Let us try to define a few of the constants of this pictorial syntax. The most important is that Max Ernst's collages, for all their strangeness, strive for overall coherence and technical plausibility. This 'plausible' imagery, unlike the papiers colles of Picasso and Georges Braque, depends on an expurgation of the visible difference between artist's hand and non-artistic quotation. The joins and overlappings had to be concealed from the viewer. This is why Ernst frequently published his composite imagery only in printed form, in photographic reproduction or in versions later touched up with watercolour. Thanks to these tactics of concealment he succeeded in presenting collage as that which he thought it should be: a completely developed and autonomous system in which the origin of the separate elements is submerged in the final, total image. He was out to produce irritating imagery in which, as in the perfect crime, every clue to its identity had been erased. The joins between the collage elements, moreover, were not so much physical as mental in nature. The hinges linking one piece of source material with another had to remain invisible, which also explains why leaps in scale tended to be avoided. These would have given too much emphasis to the original meaning of the elements, upsetting the coherence of the final image. It is easy to see that such strict conditions limited the use of collage material to a much grater extent than is initially apparent.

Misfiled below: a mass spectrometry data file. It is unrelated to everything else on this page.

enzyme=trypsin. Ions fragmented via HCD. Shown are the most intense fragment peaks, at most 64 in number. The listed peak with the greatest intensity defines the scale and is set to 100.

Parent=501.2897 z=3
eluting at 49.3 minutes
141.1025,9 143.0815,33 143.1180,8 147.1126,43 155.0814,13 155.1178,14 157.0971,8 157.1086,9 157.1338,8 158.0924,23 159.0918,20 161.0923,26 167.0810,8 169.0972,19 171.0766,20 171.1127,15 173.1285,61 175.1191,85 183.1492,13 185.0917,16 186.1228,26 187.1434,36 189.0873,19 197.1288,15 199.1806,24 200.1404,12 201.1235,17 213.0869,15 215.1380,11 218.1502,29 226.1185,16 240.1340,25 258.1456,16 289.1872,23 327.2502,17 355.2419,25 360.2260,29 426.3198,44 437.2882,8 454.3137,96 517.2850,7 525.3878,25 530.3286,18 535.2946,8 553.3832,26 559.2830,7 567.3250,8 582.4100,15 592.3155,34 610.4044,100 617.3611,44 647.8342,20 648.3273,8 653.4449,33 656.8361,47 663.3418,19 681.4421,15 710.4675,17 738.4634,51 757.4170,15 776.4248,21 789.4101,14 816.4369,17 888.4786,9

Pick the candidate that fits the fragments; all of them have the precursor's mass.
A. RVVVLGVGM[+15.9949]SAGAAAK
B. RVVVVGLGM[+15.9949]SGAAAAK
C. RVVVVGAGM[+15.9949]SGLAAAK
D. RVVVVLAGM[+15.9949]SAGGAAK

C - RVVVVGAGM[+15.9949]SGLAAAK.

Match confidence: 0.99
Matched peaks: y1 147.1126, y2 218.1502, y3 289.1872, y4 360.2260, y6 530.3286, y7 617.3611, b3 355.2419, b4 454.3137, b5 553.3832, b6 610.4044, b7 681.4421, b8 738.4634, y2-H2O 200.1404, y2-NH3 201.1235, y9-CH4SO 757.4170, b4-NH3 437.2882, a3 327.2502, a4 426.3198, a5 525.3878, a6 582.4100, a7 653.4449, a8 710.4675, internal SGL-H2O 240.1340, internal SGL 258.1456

The collages require a redefinition of categories, since the fabrication of such imagery is bound up with a completely innovative notion of tradition and with an extraordinarily intense involvement with illustrations. A literal quotation of the illustrations employed would obviously contradict the meaning of the new image constructed from them, and also the circumstance that this new image must become part of a defined stylistic context. Considerations of this kind served Max Ernst as a guideline in making his selection from the plethora of intrinsically neutral material available to him.